A reporter for the local Fox TV station did something I'd been thinking about, which nudged me to try it myself. She took the "Haynesworth test."
When it comes to "tests" that professional athletes take, usually the standards are so inconceivably high that they seem impossible for mortal humans to contemplate. Hundreds of pushups or pullups; throwing a baseball farther than I can see; running an entire marathon at a faster pace than I can hold for half a mile; delivering -- or returning -- a 130-mph tennis serve. There's no place to imagine what it would really be like.
But Lindsay Murphy, the Fox reporter, thought as I did that the Haynesworth test didn't sound so impossible. It's a back-to-back set of two 300-yard "shuttle sprints." You run 25 yards in one direction; touch the ground; and run back. You repeat that for six nonstop round trips (a total of 300 yards). Then after a short rest, you do it again. The "test" is to do the first one in 70 seconds; and then, after a 3 1/2 minute rest, do the second in 72 seconds.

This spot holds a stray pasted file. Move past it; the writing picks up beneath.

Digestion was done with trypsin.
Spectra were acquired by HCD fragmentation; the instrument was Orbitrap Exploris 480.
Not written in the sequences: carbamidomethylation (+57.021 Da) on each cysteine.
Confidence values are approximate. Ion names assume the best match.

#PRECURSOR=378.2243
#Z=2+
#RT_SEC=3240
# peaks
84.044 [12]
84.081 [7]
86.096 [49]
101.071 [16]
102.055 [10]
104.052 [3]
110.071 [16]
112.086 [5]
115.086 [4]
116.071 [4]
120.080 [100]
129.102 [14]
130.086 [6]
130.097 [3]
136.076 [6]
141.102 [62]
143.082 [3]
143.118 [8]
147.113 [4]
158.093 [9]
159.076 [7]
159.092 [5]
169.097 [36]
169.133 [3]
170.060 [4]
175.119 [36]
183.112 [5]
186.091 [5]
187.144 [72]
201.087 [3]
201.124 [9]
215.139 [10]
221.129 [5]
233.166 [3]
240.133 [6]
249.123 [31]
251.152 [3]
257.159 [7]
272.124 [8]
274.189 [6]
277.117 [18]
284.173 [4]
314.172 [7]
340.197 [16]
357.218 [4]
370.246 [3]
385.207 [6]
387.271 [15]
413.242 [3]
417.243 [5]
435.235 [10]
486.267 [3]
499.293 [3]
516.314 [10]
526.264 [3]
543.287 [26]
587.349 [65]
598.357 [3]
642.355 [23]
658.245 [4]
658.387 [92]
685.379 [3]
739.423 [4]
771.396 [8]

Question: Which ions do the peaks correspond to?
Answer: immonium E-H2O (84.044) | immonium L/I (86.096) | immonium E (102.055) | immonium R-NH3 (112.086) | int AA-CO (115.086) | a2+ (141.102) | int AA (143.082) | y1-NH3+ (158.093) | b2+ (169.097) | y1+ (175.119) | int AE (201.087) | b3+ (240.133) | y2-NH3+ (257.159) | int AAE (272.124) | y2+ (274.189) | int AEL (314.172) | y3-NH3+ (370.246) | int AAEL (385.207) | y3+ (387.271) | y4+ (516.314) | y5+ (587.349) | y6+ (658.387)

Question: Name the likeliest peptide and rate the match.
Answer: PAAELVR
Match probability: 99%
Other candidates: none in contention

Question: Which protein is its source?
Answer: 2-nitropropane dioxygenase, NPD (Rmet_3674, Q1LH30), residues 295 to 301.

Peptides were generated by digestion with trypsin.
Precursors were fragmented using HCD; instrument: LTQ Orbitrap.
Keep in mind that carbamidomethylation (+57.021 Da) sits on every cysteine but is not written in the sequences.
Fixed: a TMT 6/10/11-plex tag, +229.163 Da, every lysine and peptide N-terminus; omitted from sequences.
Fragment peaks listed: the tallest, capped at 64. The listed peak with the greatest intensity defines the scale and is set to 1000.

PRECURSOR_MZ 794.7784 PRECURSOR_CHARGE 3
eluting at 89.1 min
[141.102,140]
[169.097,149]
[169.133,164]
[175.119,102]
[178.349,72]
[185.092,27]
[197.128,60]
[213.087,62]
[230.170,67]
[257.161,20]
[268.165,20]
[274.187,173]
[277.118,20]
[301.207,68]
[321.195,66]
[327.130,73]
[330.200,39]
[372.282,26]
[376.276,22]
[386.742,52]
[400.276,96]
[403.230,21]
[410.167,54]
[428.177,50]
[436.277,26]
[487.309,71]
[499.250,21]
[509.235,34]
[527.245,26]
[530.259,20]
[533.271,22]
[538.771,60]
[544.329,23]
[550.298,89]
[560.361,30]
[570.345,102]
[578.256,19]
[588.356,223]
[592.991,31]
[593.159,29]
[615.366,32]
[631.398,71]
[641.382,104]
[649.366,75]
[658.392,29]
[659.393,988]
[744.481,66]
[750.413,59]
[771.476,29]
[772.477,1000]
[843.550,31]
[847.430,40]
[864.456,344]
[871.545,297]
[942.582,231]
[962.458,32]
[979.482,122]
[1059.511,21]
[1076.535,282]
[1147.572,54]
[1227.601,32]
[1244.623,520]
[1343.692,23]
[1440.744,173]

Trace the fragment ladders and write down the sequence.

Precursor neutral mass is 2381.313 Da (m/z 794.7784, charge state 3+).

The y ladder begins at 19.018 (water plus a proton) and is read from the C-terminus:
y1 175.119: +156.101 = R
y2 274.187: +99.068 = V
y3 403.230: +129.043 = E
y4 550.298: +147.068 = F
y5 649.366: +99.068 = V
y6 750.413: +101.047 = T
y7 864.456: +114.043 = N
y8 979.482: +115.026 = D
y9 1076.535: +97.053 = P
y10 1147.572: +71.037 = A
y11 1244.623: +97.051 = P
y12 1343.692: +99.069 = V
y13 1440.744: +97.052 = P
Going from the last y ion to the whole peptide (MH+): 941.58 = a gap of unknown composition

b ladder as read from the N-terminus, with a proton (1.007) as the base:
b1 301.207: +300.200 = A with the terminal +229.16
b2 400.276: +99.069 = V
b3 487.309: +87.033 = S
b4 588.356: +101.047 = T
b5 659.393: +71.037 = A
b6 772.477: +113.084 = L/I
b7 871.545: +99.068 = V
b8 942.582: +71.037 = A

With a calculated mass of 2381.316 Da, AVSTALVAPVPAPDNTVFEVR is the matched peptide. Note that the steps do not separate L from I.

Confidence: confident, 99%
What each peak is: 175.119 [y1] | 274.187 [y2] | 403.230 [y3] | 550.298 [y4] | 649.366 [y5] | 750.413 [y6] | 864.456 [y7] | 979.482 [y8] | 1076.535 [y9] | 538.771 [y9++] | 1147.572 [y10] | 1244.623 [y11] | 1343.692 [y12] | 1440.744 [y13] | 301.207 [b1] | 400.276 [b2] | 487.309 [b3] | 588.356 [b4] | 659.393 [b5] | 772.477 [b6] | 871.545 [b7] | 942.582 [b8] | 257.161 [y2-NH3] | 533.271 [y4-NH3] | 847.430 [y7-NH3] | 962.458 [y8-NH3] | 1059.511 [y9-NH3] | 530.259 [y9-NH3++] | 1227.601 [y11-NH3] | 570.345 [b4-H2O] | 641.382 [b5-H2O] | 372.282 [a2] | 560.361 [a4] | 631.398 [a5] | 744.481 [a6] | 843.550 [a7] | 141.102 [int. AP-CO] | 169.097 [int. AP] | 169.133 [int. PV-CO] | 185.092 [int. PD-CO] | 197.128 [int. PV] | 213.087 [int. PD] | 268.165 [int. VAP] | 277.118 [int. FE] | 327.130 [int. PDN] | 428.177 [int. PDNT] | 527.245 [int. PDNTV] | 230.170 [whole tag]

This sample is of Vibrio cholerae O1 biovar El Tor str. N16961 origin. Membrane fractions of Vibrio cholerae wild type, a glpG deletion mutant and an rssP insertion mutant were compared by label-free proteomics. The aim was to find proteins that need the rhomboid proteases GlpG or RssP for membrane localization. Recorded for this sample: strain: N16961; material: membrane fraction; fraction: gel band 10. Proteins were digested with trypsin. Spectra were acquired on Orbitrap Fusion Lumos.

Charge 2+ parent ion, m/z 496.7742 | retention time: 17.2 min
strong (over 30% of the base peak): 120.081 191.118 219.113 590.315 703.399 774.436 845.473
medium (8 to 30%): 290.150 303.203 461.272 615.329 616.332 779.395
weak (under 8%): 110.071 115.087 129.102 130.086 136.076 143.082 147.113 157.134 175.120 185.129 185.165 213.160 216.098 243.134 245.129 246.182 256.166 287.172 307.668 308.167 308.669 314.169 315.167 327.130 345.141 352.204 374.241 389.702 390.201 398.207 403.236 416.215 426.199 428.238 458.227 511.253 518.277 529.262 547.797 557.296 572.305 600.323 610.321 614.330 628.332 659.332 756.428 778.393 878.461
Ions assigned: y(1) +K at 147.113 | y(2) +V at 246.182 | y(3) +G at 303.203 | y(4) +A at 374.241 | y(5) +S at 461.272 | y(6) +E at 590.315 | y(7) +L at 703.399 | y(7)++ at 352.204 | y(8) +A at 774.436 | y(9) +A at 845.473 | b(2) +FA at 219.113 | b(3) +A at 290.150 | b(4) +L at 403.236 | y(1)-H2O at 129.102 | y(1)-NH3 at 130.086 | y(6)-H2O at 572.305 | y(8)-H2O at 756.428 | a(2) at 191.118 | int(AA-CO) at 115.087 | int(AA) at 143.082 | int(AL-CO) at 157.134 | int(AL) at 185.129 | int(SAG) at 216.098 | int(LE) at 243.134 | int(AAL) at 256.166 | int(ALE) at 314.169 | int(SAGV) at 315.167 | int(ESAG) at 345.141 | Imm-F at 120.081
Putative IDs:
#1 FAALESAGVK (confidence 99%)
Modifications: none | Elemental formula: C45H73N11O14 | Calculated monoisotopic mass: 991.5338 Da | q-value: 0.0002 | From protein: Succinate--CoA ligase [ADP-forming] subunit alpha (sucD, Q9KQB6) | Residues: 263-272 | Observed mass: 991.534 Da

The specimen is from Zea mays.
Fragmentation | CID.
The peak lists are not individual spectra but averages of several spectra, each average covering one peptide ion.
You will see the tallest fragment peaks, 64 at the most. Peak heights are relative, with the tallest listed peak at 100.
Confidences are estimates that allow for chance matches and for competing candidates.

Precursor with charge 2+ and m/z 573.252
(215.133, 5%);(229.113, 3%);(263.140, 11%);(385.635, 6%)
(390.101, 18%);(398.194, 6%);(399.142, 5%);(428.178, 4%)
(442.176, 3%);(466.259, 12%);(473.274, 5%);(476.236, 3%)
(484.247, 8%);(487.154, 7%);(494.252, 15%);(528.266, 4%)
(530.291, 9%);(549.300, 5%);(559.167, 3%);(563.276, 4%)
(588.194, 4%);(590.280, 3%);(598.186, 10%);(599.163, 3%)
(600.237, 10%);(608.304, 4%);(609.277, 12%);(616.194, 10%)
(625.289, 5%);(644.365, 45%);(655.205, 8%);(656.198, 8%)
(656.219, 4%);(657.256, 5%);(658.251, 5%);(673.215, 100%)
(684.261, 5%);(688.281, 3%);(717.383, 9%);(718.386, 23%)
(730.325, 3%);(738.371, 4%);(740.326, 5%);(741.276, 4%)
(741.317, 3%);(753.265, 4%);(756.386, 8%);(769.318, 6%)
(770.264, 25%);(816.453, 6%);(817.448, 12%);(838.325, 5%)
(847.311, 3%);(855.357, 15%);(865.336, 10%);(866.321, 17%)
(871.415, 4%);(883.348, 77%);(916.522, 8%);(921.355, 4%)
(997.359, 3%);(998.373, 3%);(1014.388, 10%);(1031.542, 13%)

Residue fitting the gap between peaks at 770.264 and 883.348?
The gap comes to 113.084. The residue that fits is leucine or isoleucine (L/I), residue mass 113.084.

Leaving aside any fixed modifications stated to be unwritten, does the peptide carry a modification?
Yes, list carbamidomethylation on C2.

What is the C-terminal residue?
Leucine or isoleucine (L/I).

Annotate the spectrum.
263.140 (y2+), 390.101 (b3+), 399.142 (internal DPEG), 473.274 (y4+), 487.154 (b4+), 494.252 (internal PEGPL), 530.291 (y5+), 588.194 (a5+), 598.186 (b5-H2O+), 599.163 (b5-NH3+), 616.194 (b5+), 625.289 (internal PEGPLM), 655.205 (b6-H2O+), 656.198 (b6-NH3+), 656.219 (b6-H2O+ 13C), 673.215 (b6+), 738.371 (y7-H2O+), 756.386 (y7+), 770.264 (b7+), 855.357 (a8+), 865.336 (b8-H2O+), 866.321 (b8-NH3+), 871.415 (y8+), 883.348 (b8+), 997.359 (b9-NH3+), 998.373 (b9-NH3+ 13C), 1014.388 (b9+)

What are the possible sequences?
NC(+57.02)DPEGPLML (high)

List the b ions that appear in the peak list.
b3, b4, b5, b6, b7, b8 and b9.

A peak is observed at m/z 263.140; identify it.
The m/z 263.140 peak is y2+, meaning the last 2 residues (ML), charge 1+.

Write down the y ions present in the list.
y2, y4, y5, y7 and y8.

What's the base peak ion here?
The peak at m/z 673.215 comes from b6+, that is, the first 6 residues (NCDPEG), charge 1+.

So this afternoon I tried it too. I went to a football field, got set on the goal line and looked down to the 25, and took out my stopwatch. I just barely made it, in both the first and second passes, but I did meet the time standards. It wasn't easy, and by the fifth and sixth round trips each time I was really breathing hard. But unlike most pro-athlete standards it wasn't just completely out of reach.
This doesn't say anything about Haynesworth or his skills. He's carrying a lot more pounds than I am, though I am carrying a lot more years. He's one of the most gifted of today's pro athletes, and this is about the only conceivable athletic test where he could even be measured on the same scale as a regular person. Still, it's nice that there is at least one physical test where we could think we'd match a pro. Consider giving it a try yourself. (If you have any experience running, the time-limit won't be that terrible; and the 3.5 minute recovery is probably a proxy for aerobic exercise in general.)
This is also a reminder for the long-promised "running in the post-Achilles injury era" update, about which more shortly.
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